Last season, US farmers planted 14.1 million acres of cotton. Back in March, USDA’s Prospective Plantings report estimated that farmers intended to plant 13.78 million acres this year—2.3% less than last year.
I distinctively remember that prior to the March number, the general consensus among industry analysts was that acreage would again be somewhere north of 14 million acres. The National Cotton Council, in February, had released their estimate of 14.45 million. Cotton prices (new crop Dec19 futures) were in the low 70’s.
Overall, I believe the March intentions were considered about right. But, since then, cotton prices have declined and we’ve had extremely wet conditions in some areas and drought in others. We’ve had a combination of late/delayed planting in some areas and prevented planting in the same or other areas.
Further, even for cotton planted, some was done so in very dry conditions. Some cotton that was planted had to be replanted. Some cotton that was planted will end up not being harvested.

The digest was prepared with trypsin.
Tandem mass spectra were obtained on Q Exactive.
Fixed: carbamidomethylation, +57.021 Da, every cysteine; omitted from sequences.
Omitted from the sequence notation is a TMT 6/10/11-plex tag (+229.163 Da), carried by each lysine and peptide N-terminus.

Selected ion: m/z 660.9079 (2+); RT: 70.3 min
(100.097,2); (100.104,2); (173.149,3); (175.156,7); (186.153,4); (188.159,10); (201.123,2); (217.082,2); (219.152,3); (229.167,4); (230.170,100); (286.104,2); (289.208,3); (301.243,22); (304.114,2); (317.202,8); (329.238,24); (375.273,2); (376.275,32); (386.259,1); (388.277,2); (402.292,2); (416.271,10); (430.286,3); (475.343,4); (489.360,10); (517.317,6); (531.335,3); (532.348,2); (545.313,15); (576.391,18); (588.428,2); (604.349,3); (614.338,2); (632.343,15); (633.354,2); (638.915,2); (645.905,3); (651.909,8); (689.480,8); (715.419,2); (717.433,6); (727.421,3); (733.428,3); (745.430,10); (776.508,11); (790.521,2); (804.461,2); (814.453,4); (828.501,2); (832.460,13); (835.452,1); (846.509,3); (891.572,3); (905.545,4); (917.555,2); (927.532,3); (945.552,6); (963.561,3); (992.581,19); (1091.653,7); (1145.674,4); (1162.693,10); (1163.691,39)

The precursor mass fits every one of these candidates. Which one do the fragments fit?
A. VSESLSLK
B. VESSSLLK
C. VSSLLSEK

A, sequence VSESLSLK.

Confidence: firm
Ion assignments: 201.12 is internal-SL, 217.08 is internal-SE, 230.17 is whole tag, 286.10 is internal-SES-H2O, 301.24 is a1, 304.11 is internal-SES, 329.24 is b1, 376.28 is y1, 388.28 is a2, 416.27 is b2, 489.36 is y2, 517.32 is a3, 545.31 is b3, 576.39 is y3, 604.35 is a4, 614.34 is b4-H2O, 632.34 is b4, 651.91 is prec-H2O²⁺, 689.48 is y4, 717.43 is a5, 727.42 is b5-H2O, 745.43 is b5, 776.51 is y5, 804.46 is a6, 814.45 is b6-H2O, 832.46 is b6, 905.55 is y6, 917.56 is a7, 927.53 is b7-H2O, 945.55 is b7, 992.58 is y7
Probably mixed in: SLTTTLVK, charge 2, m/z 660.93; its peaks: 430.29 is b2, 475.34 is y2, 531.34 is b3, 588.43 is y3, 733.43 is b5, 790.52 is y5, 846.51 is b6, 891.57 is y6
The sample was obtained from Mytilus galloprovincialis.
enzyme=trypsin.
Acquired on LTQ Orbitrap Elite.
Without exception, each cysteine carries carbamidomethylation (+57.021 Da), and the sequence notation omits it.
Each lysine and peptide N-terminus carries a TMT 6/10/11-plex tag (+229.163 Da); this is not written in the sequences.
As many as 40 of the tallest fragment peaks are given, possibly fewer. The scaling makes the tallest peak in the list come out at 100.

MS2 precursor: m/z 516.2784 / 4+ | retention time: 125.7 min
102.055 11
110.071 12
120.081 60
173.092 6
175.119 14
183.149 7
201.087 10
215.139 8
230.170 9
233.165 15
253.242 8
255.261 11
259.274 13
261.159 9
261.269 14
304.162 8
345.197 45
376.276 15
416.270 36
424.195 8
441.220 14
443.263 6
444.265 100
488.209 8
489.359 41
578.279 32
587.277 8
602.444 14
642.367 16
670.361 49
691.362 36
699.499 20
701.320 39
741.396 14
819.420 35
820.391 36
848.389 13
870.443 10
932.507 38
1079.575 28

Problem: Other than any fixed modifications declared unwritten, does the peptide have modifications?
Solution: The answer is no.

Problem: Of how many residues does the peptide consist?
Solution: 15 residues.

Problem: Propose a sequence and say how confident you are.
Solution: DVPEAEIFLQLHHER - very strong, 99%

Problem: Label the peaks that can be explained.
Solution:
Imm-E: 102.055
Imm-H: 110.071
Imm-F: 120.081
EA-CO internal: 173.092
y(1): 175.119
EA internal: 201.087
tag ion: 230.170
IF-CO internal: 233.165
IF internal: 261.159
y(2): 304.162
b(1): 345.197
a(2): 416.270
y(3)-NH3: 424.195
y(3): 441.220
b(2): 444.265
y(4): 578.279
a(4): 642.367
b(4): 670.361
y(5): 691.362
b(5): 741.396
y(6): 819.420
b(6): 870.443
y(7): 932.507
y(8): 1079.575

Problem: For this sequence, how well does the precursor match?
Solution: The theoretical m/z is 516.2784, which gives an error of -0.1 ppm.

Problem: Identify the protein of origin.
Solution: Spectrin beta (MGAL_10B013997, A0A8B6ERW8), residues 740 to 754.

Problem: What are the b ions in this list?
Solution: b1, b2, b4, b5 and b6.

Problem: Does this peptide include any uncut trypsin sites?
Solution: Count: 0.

USDA’s Acreage report is the first survey-based estimate of acres actually planted. The estimate is based primarily on surveys conducted during the first 2 weeks of June. Today’s report says farmers have “planted and intend to plant” 13.72 million acres—down slightly from the March number and 2.7% less than last year.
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Given the decline in prices and the troubles of the planting season, I suppose we should not be surprised that the June number is low and less than last season—but, this also begs the question. We know that acres have been prevented due to rain or drought. We don’t yet know the extent of that but it could be enough to mean that acres actually intended to be planted were more than the March 13.78 number?
The June survey ask farmers how much they have planted and still intend to plant as of the first 2 weeks of June. It could be that even some of these acres were not planted. In other words, could even the 13.72 number end up a little high?
Look, US acres and production are fragile. Acres planted, yield, and acres harvested are especially big wild cards this year. That, in and of itself, isn’t likely enough to give us a boost in prices (Dec futures are currently in the 66 cents area and seem to have some support there). But, combine less than expected US production with eventually good news on the US-China trade front, good export numbers, and growth in use—that combination is what the grower should be on the lookout for.